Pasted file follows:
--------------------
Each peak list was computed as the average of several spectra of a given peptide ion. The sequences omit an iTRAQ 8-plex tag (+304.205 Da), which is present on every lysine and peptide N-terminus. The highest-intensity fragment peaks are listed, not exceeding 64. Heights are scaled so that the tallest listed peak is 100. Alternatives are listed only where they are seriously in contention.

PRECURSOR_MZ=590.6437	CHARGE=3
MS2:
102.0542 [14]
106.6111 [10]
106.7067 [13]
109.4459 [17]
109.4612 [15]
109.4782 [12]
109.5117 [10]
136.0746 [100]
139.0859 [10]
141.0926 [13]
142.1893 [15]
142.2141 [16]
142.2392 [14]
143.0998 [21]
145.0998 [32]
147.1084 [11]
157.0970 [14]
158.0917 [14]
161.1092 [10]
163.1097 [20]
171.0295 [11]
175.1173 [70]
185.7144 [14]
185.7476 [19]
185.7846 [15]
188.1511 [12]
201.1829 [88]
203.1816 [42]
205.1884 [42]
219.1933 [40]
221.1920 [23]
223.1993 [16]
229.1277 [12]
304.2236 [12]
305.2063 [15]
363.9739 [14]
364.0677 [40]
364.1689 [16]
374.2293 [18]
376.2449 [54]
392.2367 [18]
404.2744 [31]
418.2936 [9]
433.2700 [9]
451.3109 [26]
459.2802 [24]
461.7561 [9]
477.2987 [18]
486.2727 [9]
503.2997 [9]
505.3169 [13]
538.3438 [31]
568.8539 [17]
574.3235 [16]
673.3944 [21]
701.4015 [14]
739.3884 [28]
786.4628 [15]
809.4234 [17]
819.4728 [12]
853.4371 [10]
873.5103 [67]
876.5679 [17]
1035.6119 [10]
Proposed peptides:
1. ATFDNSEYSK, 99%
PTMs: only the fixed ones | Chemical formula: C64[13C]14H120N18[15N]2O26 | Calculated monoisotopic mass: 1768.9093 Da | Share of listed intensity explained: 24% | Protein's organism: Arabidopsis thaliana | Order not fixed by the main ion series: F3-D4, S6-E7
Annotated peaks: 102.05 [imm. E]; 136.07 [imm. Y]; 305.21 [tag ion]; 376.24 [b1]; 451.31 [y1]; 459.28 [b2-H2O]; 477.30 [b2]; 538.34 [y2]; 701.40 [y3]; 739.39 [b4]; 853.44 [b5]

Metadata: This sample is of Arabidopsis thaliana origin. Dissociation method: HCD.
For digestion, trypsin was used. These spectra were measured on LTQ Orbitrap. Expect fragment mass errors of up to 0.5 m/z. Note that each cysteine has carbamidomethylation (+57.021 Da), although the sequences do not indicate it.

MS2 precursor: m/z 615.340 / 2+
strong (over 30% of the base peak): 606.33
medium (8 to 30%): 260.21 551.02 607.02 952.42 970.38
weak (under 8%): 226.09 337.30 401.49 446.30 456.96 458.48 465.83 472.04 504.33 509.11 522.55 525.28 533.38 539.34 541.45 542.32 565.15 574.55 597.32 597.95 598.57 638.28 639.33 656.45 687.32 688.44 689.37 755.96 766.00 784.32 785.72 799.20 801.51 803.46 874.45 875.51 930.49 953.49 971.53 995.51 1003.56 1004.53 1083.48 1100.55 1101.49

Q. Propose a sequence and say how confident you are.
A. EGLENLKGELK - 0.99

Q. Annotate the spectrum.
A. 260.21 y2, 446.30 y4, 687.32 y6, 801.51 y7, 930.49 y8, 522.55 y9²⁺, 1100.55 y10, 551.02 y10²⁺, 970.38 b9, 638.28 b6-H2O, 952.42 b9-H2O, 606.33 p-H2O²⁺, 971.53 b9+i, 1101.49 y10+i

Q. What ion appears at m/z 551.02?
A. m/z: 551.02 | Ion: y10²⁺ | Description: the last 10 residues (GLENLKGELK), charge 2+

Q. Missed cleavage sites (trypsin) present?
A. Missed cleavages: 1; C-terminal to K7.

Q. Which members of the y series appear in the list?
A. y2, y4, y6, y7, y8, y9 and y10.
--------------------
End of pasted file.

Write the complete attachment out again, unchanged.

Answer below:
Each peak list was computed as the average of several spectra of a given peptide ion. The sequences omit an iTRAQ 8-plex tag (+304.205 Da), which is present on every lysine and peptide N-terminus. The highest-intensity fragment peaks are listed, not exceeding 64. Heights are scaled so that the tallest listed peak is 100. Alternatives are listed only where they are seriously in contention.

PRECURSOR_MZ=590.6437	CHARGE=3
MS2:
102.0542 [14]
106.6111 [10]
106.7067 [13]
109.4459 [17]
109.4612 [15]
109.4782 [12]
109.5117 [10]
136.0746 [100]
139.0859 [10]
141.0926 [13]
142.1893 [15]
142.2141 [16]
142.2392 [14]
143.0998 [21]
145.0998 [32]
147.1084 [11]
157.0970 [14]
158.0917 [14]
161.1092 [10]
163.1097 [20]
171.0295 [11]
175.1173 [70]
185.7144 [14]
185.7476 [19]
185.7846 [15]
188.1511 [12]
201.1829 [88]
203.1816 [42]
205.1884 [42]
219.1933 [40]
221.1920 [23]
223.1993 [16]
229.1277 [12]
304.2236 [12]
305.2063 [15]
363.9739 [14]
364.0677 [40]
364.1689 [16]
374.2293 [18]
376.2449 [54]
392.2367 [18]
404.2744 [31]
418.2936 [9]
433.2700 [9]
451.3109 [26]
459.2802 [24]
461.7561 [9]
477.2987 [18]
486.2727 [9]
503.2997 [9]
505.3169 [13]
538.3438 [31]
568.8539 [17]
574.3235 [16]
673.3944 [21]
701.4015 [14]
739.3884 [28]
786.4628 [15]
809.4234 [17]
819.4728 [12]
853.4371 [10]
873.5103 [67]
876.5679 [17]
1035.6119 [10]
Proposed peptides:
1. ATFDNSEYSK, 99%
PTMs: only the fixed ones | Chemical formula: C64[13C]14H120N18[15N]2O26 | Calculated monoisotopic mass: 1768.9093 Da | Share of listed intensity explained: 24% | Protein's organism: Arabidopsis thaliana | Order not fixed by the main ion series: F3-D4, S6-E7
Annotated peaks: 102.05 [imm. E]; 136.07 [imm. Y]; 305.21 [tag ion]; 376.24 [b1]; 451.31 [y1]; 459.28 [b2-H2O]; 477.30 [b2]; 538.34 [y2]; 701.40 [y3]; 739.39 [b4]; 853.44 [b5]

Metadata: This sample is of Arabidopsis thaliana origin. Dissociation method: HCD.
For digestion, trypsin was used. These spectra were measured on LTQ Orbitrap. Expect fragment mass errors of up to 0.5 m/z. Note that each cysteine has carbamidomethylation (+57.021 Da), although the sequences do not indicate it.

MS2 precursor: m/z 615.340 / 2+
strong (over 30% of the base peak): 606.33
medium (8 to 30%): 260.21 551.02 607.02 952.42 970.38
weak (under 8%): 226.09 337.30 401.49 446.30 456.96 458.48 465.83 472.04 504.33 509.11 522.55 525.28 533.38 539.34 541.45 542.32 565.15 574.55 597.32 597.95 598.57 638.28 639.33 656.45 687.32 688.44 689.37 755.96 766.00 784.32 785.72 799.20 801.51 803.46 874.45 875.51 930.49 953.49 971.53 995.51 1003.56 1004.53 1083.48 1100.55 1101.49

Q. Propose a sequence and say how confident you are.
A. EGLENLKGELK - 0.99

Q. Annotate the spectrum.
A. 260.21 y2, 446.30 y4, 687.32 y6, 801.51 y7, 930.49 y8, 522.55 y9²⁺, 1100.55 y10, 551.02 y10²⁺, 970.38 b9, 638.28 b6-H2O, 952.42 b9-H2O, 606.33 p-H2O²⁺, 971.53 b9+i, 1101.49 y10+i

Q. What ion appears at m/z 551.02?
A. m/z: 551.02 | Ion: y10²⁺ | Description: the last 10 residues (GLENLKGELK), charge 2+

Q. Missed cleavage sites (trypsin) present?
A. Missed cleavages: 1; C-terminal to K7.

Q. Which members of the y series appear in the list?
A. y2, y4, y6, y7, y8, y9 and y10.